After making June’s cake as complex and unique as possible, for July I went the opposite direction: I revisited a recipe I’d made several years ago that I remembered as being delicious but overwhelmingly complex to see if I could streamline it.
My first attempt at this cake was for my husband’s birthday in 2008. Look how young we look!
We were having a few friends over for a grown-up dinner party and I wanted to make a special cake. This is one of of my first attempts at a cake from scratch, and it was so complicated I think I may have considered leaving him rather than trying to finish it.
The original recipe is Lemon Ginger Cake with Pistachios from Epicurious. The cake itself is pretty straightforward, once you come to terms with the extra half layer you are supposed to set aside “for another purpose.” It’s somewhere between the lemon curd and the lemon mousse that you abandon all hope.
I had no events this month that inspired or required a particular cake. I did have a birthday where I was given a cake leveler by my sister-in-law who’d helped with the Cup Cake layer stacking (and thus knew the value of a perfectly leveled layer). This lemon ginger cake required not only leveling the tops of the cakes but splitting each layer in two, which made it the perfect specimen for testing my new tool. So I decided it was time to give it another try.
Part 1: The cakes
Easy enough: I followed the recipe as written. Although, somehow I ended up with a full extra layer. It seemed obvious at the time how and why that happened, but time and two other cakes since then have faded the memory.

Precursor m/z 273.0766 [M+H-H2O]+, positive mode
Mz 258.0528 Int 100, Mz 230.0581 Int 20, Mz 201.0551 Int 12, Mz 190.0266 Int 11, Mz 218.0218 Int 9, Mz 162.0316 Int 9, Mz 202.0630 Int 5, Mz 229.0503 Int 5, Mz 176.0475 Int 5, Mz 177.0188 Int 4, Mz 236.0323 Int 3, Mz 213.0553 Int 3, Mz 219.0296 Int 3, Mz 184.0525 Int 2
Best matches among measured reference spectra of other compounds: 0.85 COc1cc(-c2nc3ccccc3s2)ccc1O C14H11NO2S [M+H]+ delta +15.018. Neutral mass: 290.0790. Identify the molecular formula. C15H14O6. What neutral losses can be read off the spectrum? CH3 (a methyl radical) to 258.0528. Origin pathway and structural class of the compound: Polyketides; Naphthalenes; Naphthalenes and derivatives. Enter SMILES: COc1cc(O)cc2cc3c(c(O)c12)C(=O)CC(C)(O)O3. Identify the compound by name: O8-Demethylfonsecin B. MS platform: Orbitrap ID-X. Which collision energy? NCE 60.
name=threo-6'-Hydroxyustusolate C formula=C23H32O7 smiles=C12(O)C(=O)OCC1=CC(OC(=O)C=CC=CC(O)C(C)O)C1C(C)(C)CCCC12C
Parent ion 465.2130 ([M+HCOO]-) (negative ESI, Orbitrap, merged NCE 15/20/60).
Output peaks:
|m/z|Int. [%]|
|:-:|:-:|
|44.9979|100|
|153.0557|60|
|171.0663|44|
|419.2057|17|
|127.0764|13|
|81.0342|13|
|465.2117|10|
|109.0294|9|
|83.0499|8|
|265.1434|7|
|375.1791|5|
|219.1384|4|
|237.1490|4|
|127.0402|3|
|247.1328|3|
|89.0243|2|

Part 2: The curd
The lemon curd in the original recipe was one of the major annoyances the first time so was the obvious place to start in simplifying the recipe. The first two ingredients are 7 eggs and 4 egg yolks. Unduly burdensome from the start.
I’ve been having really good luck lately with Ina Garten’s recipes, and her lemon curd from foodnetwork.com is no exception. It’s beautiful in its simplicity:
- Process sugar and lemon zest in a food processor.
- Cream butter and add the mixture from step 1, then three (whole) eggs one at a time, then lemon juice and salt.
- Transfer to a sauce pan, cook on low 10 minutes until thickened, and you’re done!
The only thing I might change (other than using large eggs instead of extra large, which I did because that’s what I had) is to strain the chunks of zest out for a smoother texture. It didn’t matter in this cake because of the blackberry seeds, but it could be annoying if everything else were smooth.
Part 3: The mousse
Yes, lemon mousse. For in between the cake layers, in case the lemon curd and blackberry preserves and the flavorful cake and the white chocolate curls and the crystallized ginger and pistachios weren’t enough flavor and texture for you.
Cut it. Totally unnecessary.
Probably my extra cake layer is because I under-filled the pans, which is probably why each layer was shorter than it should have been. So I used all four half layers (two 9″ rounds sliced in half) and spread my preserves and curd thin enough to accommodate 4 layers instead of 3.
There was plenty to go around, and they mingled quite nicely.
One thing I never liked about this cake was the bare sides. So many flaws! So uneven! Maybe I could arrange the white chocolate curls to stylistically cover them.
Everything I tried looked weird. It probably didn’t help that I had a thin chocolate bar from which I was pulling the shavings rather than a block, so they were long and thin, not the hearty yet delicate shavings I’d managed back in 2008 (see above).
After trying a bunch of configurations, I went with a simple messy pile of short pieces around the perimeter.
I let go of the imperfections of the sides, hoping that the nice marbling on the top would make up for it. It looked great. We cut into it early in the evening because some guests (Rachel), just couldn’t wait.
Also, I am not a big fan of pistachios, so I omitted those, and I just forgot about the crystallized ginger on top. Turns out it didn’t need that either.
The cake was a huge hit. I served it at a cookout we hosted for the other grad students in my program, and it was gone so fast I barely got a piece, and nobody even noticed that I’d forgotten the ice cream.